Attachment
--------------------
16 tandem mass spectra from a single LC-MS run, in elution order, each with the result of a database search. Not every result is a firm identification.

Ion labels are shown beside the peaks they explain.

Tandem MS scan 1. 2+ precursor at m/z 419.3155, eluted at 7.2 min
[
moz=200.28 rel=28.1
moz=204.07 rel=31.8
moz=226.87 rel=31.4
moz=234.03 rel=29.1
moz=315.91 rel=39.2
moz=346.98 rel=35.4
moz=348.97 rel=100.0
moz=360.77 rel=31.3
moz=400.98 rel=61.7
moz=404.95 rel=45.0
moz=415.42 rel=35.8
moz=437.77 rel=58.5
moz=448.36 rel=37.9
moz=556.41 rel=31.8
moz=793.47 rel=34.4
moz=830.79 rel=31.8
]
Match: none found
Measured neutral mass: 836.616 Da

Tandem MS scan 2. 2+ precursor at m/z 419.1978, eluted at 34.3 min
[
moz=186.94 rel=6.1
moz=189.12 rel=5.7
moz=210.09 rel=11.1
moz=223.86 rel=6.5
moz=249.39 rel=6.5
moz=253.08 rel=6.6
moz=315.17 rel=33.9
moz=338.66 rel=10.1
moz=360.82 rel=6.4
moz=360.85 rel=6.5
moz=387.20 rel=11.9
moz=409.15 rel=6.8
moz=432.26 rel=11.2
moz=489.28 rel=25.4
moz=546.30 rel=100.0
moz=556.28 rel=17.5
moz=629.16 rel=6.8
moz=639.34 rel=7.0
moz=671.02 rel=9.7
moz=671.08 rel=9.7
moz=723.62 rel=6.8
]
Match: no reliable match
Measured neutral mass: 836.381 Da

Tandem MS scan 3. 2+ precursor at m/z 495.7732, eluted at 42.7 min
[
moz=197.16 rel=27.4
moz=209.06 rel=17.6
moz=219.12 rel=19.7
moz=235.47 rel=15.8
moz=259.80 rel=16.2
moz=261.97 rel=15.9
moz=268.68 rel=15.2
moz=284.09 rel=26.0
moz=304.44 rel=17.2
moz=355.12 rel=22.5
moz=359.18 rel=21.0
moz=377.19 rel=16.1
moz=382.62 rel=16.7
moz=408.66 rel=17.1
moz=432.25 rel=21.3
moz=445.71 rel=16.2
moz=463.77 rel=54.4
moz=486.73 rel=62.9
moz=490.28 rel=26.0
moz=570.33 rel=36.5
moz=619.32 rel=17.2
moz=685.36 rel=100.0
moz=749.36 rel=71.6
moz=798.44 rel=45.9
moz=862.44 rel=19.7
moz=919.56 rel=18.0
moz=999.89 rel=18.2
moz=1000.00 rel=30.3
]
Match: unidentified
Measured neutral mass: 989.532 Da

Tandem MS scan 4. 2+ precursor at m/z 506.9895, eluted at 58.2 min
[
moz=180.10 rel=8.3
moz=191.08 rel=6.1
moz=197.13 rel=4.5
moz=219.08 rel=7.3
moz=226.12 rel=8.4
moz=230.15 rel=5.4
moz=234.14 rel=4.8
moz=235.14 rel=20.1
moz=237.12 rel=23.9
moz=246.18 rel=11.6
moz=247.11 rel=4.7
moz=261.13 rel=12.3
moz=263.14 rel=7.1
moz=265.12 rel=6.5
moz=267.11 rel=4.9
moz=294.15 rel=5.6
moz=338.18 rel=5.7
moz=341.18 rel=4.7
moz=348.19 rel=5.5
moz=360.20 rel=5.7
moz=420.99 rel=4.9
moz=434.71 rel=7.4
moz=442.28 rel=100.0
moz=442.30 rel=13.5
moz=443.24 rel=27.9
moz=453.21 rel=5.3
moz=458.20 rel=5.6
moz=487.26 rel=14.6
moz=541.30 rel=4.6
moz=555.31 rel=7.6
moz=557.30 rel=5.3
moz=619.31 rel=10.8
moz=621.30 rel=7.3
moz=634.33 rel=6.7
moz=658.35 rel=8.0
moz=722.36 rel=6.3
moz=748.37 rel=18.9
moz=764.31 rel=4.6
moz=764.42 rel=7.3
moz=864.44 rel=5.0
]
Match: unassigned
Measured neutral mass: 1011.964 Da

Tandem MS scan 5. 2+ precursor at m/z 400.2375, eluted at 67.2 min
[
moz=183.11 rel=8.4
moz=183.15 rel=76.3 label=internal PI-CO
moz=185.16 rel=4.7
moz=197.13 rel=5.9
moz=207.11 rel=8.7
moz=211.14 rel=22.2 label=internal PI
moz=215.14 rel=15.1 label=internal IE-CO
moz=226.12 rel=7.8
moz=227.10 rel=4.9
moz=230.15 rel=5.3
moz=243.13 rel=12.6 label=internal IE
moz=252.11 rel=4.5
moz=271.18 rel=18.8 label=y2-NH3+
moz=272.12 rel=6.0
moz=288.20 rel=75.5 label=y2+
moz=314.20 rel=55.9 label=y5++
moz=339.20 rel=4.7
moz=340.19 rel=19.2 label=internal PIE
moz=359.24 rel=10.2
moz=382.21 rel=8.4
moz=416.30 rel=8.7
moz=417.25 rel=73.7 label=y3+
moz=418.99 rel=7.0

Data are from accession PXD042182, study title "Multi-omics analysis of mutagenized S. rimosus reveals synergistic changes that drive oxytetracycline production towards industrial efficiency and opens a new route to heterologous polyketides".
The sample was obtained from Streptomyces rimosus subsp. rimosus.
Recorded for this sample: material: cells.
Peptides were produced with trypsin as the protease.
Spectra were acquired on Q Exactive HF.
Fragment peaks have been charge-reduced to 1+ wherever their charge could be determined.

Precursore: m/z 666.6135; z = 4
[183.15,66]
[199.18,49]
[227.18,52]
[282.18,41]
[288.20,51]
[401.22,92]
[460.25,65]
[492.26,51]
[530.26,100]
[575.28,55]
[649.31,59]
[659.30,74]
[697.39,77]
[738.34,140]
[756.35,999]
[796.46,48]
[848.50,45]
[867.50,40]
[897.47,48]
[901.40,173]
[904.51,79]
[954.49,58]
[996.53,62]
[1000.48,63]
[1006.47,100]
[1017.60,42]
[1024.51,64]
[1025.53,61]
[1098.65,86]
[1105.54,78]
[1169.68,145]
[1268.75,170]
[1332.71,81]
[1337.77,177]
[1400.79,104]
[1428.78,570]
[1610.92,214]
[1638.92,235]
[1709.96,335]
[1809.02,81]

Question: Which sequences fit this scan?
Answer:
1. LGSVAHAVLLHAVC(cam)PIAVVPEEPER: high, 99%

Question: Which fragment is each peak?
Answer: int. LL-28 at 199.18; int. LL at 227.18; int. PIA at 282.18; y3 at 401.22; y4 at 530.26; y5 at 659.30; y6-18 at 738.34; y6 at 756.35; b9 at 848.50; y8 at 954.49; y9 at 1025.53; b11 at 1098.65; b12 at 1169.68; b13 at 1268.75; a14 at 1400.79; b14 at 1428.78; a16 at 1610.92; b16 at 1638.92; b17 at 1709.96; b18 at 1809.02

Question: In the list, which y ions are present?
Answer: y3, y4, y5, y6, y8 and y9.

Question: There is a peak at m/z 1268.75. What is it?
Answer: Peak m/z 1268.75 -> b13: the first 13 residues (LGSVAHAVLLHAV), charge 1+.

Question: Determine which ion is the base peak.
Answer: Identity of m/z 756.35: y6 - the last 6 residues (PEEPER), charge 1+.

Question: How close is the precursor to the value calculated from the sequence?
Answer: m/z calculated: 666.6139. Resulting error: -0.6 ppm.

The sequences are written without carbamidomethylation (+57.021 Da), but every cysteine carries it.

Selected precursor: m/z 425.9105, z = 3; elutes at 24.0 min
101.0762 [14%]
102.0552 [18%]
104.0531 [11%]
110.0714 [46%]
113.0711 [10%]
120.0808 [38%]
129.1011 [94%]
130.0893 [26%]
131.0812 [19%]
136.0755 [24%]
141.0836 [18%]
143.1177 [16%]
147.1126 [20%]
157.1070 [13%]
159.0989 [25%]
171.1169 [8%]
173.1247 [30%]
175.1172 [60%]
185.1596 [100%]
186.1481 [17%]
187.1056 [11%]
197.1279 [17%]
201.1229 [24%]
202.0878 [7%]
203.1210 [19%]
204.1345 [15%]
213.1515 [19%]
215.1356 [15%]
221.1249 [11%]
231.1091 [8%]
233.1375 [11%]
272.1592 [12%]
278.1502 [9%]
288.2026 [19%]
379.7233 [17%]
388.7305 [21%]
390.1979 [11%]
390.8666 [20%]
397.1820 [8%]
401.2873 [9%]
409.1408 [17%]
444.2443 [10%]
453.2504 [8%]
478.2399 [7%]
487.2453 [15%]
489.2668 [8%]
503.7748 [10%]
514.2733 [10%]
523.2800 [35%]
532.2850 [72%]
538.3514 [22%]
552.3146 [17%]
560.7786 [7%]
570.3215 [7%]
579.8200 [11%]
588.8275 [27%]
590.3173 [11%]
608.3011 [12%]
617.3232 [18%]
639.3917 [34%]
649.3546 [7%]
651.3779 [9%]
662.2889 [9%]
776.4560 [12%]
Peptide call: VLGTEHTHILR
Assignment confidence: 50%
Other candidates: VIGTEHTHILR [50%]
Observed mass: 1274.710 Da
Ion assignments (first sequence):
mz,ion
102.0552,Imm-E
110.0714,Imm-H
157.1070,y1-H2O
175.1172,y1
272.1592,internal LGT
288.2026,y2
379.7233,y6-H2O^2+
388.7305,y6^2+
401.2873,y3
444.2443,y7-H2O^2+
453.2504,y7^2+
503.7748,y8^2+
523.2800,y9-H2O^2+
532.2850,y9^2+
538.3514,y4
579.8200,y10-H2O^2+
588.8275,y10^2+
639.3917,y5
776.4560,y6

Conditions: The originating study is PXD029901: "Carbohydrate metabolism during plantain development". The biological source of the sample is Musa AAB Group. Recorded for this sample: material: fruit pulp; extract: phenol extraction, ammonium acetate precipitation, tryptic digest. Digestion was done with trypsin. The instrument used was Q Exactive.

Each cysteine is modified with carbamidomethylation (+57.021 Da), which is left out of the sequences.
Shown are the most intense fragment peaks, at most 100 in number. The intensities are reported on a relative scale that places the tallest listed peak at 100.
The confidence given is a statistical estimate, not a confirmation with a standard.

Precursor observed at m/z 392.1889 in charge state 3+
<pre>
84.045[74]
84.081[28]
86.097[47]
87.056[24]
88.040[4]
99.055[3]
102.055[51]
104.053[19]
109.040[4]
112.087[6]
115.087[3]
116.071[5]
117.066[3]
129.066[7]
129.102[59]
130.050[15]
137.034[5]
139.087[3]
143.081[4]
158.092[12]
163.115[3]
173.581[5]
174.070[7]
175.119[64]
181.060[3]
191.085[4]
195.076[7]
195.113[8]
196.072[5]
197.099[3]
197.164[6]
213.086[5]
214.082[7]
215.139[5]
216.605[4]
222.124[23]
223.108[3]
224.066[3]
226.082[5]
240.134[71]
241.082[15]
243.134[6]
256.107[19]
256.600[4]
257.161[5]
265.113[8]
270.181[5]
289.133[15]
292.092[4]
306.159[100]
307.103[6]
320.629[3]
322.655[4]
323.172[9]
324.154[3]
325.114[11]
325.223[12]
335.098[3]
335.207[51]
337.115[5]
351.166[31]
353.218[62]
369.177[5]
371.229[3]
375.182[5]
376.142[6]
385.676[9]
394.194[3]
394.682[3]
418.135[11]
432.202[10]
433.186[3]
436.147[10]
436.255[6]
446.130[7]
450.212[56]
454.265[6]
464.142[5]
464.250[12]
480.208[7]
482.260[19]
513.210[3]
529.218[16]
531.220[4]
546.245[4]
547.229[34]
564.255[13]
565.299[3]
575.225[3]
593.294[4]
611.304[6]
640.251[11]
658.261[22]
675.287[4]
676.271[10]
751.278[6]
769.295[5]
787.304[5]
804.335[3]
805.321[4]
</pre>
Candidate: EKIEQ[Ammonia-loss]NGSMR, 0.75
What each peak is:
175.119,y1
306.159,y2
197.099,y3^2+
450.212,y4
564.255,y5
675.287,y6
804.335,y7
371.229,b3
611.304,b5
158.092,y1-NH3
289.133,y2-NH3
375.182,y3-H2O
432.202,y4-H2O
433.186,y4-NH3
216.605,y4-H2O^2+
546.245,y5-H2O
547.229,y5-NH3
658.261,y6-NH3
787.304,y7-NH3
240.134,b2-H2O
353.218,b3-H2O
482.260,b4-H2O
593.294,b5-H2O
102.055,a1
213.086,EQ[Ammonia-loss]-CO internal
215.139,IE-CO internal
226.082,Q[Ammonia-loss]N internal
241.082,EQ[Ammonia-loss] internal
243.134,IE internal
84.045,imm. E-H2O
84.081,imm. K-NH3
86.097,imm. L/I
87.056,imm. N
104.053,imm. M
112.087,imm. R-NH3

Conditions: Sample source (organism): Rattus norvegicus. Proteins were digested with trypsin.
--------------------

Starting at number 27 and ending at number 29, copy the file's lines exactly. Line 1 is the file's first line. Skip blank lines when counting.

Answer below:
moz=189.12 rel=5.7
moz=210.09 rel=11.1
moz=223.86 rel=6.5